London Pride: Over a million to gather in the capital for 50th anniversary parade 1 month ago

London Pride: Over a million to gather in the capital for 50th anniversary parade

The parade will pay homage to the UK's first Pride march back in 1972

More than a million people are expected to gather in the capital on Saturday to celebrate the 50th anniversary of Pride in the UK.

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It is the first time the event has been able to go ahead since the pandemic, and organisers have said it will be the "biggest and most inclusive event in history".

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The parade will pay homage to the UK's first Pride march back in 1972, and pass a number of sites that were significant in the UK's LGBTQ+ movement. It will start at Hyde Park and finish at Whitehall Palace.

Gay Liberation Front will lead the parade, as they marched in the first protest in the seventies.

LONDON, ENGLAND - JULY 02: A general view of Pride in London 2022: The 50th Anniversary - Parade on July 02, 2022 in London, England. (Photo by Chris J Ratcliffe/Getty Images) A general view of Pride in London 2022: The 50th Anniversary - Parade on July 2, 2022 in London, England. (Photo: Getty)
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Over 600 LGBT+ community groups will take part in the march. This will include members of UKRAINEPRIDE, who are currently unable to celebrate in their country as a result of the ongoing war.

Over 30,000 people have registered to march in the parade.

A number of familiar faces have already been spotted marching in the capital.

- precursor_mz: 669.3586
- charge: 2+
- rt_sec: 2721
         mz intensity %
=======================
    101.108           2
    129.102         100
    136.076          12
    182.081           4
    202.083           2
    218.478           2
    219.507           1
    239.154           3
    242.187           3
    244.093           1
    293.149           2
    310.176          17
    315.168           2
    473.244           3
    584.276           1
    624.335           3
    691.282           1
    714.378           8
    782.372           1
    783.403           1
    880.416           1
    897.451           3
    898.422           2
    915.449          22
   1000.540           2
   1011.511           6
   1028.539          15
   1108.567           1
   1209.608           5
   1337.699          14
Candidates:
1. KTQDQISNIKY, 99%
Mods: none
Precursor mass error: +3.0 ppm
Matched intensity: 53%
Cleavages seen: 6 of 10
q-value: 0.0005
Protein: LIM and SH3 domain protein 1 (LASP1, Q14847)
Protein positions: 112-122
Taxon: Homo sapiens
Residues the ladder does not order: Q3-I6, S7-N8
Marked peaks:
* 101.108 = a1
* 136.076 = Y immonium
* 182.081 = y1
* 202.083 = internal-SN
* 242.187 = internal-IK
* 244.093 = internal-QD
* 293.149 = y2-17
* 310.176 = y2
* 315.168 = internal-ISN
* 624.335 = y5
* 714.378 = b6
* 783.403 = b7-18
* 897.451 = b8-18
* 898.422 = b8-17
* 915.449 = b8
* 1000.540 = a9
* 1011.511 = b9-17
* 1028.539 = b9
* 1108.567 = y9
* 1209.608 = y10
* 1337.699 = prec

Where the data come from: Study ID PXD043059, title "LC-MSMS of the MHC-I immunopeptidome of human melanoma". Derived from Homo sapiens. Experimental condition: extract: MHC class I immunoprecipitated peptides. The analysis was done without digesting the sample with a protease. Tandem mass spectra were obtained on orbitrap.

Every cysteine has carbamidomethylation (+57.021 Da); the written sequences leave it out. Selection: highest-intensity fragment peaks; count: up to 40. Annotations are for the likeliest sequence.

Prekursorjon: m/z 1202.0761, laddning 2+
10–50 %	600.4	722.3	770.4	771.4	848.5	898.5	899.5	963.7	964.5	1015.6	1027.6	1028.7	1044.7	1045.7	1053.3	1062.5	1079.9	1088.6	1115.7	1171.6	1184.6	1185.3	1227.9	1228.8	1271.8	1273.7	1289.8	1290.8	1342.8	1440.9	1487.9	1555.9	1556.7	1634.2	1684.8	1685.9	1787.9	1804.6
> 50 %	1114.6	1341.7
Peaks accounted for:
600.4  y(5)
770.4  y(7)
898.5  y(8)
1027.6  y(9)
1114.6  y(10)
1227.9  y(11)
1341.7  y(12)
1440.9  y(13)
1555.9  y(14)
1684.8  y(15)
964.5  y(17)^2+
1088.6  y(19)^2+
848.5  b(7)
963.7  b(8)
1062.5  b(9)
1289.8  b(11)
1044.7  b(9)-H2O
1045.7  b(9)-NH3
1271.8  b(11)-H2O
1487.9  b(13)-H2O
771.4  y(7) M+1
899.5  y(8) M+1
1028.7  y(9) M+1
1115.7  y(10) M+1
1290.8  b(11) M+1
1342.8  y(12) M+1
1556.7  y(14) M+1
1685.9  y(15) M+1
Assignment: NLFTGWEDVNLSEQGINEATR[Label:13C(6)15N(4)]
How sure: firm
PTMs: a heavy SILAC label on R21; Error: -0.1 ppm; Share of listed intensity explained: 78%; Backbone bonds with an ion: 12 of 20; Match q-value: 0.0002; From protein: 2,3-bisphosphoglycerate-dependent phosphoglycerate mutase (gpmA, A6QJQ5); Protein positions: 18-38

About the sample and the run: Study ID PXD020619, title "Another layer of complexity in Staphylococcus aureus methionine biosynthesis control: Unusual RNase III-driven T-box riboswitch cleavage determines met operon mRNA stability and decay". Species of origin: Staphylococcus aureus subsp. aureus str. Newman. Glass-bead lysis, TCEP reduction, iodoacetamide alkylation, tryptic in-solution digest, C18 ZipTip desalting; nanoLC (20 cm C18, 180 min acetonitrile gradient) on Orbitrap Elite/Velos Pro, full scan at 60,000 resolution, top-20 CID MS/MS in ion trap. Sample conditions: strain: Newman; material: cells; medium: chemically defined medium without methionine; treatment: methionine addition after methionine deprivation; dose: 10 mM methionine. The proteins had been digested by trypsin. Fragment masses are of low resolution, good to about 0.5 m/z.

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The cast of LGBTQ+ show 'Heartstopper' have joined the parade, following the success of the Netflix series which came out earlier this year.

Emeli Sande, Eurovision-winner Netta, Samantha Mumba and Kat Graham are amongst those performing across four stages in Central London. Popstar Ava Max will close the show on the Trafalgar Square stage.

Labour leader Keir Starmer and deputy leader Angela Rayner also joined the march.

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Earlier this week, Pride organisers said uniformed officers should not march in the parade due to the Met's handling of the investigation into serial killer Stephen Port, as well as other incidents of homophobia, racism and sexist attitudes in the police force.

Speaking on the day of the event, Mayor of London Sadiq Khan, who is also marching, said police have been "sensitive" to concerns about uniformed officers, and that those taking part in the parade itself would not be in uniform due to the "legitimate concerns" from activists.

Gay rights campaigner Peter Tatchell has called on the event to return to its radical political roots, The Guardian reports, saying that the 1972 march was about wider social change, not just equal rights for LGBTQ+ community.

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